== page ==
It was a message from the loremaster Quinn, the gray-haired, the mighty-fingered hacker, the legendary, The Eskimo, who had named himself from a Bob Dylan lyric, who shouts the Hitchhiker’s Guide battle cry “Share and Enjoy!“
In the dusty wooden chest, beneath the place the scroll had been, was an Asking Ring. I left it there for the day when I would need to ask a second question.
The Eskimo’s message had spurred my courage. I knew what I had to do: I would prove that getaddrinfo, called concurrently, failed on 10.4 and worked on a modern Mac. Once I had done that the Mutex Troll’s power would be dispelled. But now I had to get my hands on a 10.4 VM. I went on eBay and acquired an antique DVD.
Arduous days and nights I toiled, Googling by candlelight for the incantations that could breathe the ancient spirit to life in VirtualBox. At last, the creature arose:
Now I needed advice from BSD witches: How should I test getaddrinfo on this old OS X?
There is a tiny coven of NYC BSD users who meet at the tavern called Stone Creek, near my dwelling. They are aged and fierce, but I made the Sign of the Trident and supplicated them humbly for advice, and they were kindly to me. One NetBSD developer named Christos Zoulas showed me NetBSD’s getaddrinfo test, which resolves a hundred hostnames with ten threads. I plucked the test from NetBSD’s code-hoard, which rests in heaps in a CVS repo.
The next task of my quest required a compiler. Happily, XCode 2 comes with the 10.4 DVD, so I installed it, and compiled the NetBSD getaddrinfo test.
I prayed the test would fail, for then I would have reproduced the bug: I’d have shown that getaddrinfo was not thread-safe on 10.4, and so, assuming the test passed on a modern OS X, I could show that the Mutex Troll’s reason for being was obsolete. My heart quivered and I prayed to the spirits of ancient code-smiths as I raised my fingers to the keyboard and invoked the program:
Thank the spirits who smiled on my fortune! The test failed.
I compiled the same test on my laptop running OS X 10.10 and it passed. I could even see the evidence of getaddrinfo’s concurrency on my Mac: more threads reduced the total time to resolve all hosts.
To the green and happy kingdom of the Pythonistas I hastened with my news. “‘Tis mended! The getaddrinfo bug on OS X was fixed a decade ago, in 10.5. The reign of the Mutex Troll shall be ended.” I related the story of my testing, and of The Eskimo’s secret letter to me.
Now was the time to use my second question, for I needed to discover how to
#ifdef for Mac OS 10.5. I returned to the lichened chest and took up the Asking Ring. Wearing it on my finger, I spoke: “What preprocessor symbol can I rely on to tell me if OS X is 10.5 or newer?” The ring blazed up with heat and I cast it from me. I listened for an answer, but there was none. Despondent, I lay down and slept.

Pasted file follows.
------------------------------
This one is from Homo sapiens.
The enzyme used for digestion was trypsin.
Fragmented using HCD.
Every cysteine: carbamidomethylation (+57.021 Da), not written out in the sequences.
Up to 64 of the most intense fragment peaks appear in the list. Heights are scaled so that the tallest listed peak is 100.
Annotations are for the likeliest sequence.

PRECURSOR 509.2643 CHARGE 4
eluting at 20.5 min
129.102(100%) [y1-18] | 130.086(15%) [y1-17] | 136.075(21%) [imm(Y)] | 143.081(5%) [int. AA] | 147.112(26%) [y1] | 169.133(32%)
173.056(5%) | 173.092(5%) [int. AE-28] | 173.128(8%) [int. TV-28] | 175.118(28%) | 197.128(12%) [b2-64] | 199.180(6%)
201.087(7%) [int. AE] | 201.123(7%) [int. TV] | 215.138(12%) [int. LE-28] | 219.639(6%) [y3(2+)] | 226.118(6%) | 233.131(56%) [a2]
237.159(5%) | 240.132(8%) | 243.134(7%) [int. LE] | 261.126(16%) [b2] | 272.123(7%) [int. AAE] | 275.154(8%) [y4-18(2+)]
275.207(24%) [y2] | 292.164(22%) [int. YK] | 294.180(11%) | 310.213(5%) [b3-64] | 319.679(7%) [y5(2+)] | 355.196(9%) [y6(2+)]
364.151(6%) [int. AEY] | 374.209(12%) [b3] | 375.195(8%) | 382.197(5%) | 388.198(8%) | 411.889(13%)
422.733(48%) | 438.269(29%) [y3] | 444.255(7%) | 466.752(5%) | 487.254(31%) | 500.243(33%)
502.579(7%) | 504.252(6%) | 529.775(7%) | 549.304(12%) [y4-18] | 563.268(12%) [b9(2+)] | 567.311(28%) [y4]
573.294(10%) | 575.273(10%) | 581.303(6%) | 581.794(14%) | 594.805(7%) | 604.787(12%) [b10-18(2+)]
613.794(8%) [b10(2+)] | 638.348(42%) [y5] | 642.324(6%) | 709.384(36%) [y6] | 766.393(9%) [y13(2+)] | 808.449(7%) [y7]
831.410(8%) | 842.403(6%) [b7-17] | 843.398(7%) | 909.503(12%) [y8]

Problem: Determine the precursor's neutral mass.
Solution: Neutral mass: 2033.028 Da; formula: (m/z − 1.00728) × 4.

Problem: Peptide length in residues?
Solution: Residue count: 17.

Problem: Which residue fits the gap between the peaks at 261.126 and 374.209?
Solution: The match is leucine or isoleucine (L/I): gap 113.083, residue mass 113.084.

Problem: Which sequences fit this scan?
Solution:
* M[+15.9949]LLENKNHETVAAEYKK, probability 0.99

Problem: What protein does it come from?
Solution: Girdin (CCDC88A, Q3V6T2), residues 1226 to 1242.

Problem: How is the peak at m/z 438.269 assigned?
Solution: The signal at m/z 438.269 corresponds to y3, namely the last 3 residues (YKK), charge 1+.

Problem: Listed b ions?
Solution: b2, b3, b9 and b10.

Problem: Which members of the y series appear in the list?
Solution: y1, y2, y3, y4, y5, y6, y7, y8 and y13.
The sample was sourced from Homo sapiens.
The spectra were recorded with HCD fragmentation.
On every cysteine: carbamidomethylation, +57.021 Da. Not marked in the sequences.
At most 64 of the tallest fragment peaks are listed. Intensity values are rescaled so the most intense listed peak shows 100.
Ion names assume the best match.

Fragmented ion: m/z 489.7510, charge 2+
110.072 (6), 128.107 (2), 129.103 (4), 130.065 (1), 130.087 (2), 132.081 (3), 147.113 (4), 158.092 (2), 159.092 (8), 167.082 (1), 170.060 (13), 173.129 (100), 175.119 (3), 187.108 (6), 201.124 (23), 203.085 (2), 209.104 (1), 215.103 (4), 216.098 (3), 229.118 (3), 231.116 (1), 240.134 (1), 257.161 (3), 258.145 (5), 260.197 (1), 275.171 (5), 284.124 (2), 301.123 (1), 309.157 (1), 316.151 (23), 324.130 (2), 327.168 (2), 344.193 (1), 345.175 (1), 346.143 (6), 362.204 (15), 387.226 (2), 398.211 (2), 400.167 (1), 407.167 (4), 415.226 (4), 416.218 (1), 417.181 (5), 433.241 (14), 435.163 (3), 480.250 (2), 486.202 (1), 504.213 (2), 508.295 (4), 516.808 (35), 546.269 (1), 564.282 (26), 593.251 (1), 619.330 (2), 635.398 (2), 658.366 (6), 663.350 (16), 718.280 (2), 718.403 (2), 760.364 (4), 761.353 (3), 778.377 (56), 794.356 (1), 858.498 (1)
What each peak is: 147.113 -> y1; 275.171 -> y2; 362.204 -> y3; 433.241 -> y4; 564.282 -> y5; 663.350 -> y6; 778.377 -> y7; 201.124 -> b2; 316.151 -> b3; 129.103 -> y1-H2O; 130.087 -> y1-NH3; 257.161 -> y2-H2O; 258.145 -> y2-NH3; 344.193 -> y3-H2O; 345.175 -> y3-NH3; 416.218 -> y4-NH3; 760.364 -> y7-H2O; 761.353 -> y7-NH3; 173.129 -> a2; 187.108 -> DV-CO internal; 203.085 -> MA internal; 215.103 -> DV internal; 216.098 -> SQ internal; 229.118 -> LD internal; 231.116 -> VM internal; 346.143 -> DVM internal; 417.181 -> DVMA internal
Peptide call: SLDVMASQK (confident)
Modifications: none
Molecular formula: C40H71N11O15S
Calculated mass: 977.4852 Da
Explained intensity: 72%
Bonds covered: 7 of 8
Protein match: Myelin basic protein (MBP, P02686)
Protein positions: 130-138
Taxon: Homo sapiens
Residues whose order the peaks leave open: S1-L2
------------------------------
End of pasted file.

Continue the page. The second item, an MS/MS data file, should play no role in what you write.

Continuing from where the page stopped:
The next morning, the ring had vanished, and in the chest there was a new scroll from The Eskimo with my answer:
AvailabilityMacros.hand check for
I had acquired all the knowledge and weapons I needed. I could fulfill the boast I had made months before, to banish the Mutex Troll and free Mac users from the getaddrinfo lock:
-#if defined(WITH_THREAD) && (defined(__APPLE__) || \ +#if defined(WITH_THREAD) && ( \ + (defined(__APPLE__) && \ + MAC_OS_X_VERSION_MIN_REQUIRED < MAC_OS_X_VERSION_10_5) || \ (defined(__FreeBSD__) && __FreeBSD_version+0 < 503000) || \ defined(__OpenBSD__) || defined(__NetBSD__) || \ defined(__VMS) || !defined(HAVE_GETADDRINFO)) #define USE_GETADDRINFO_LOCK #endif
This patch was approved by Guido van Rossum and merged by a core developer, Ned Deily. And Guido did praise me, saying, “Thanks for the thorough work!”
Now look closely at the code, my friends, and you will see that Python on FreeBSD 5.3 and later was already free from the troll. The knight Maxim Sobolev updated Python in 2005 to allow concurrent hostname resolution there.
But OpenBSD and NetBSD yet suffered the demands of the Mutex Troll! OpenBSD’s getaddrinfo had been thread safe since 2013, there is no need for the lock on that OS. And as for NetBSD, its getaddrinfo was fixed long ago in 2004, by the very same Christos Zoulas who had answered my call for aid when I went to the BSD witches in the tavern. My blood was still hot from my victory in OS X, so I made short work of the lock on the remaining BSDs. Their annals were well-kept and easily found, unlike Apple’s, and I had no trouble persuading the Python developers that no guard was needed on those OSes. Without a word, the mercenary troll shouldered its axe and trudged off in search of other patrons on other platforms. Never again would it hold hostage the worthy smiths forging Python code on BSD.
I pondered that VMS was still on the list of non-thread-safe getaddrinfo implementations. Had VMS fixed its getaddrinfo? Could Python do concurrent resolution there too, now?
But my sword-arm was weary. I retired, leaving that foe to prove the mettle of some future hero.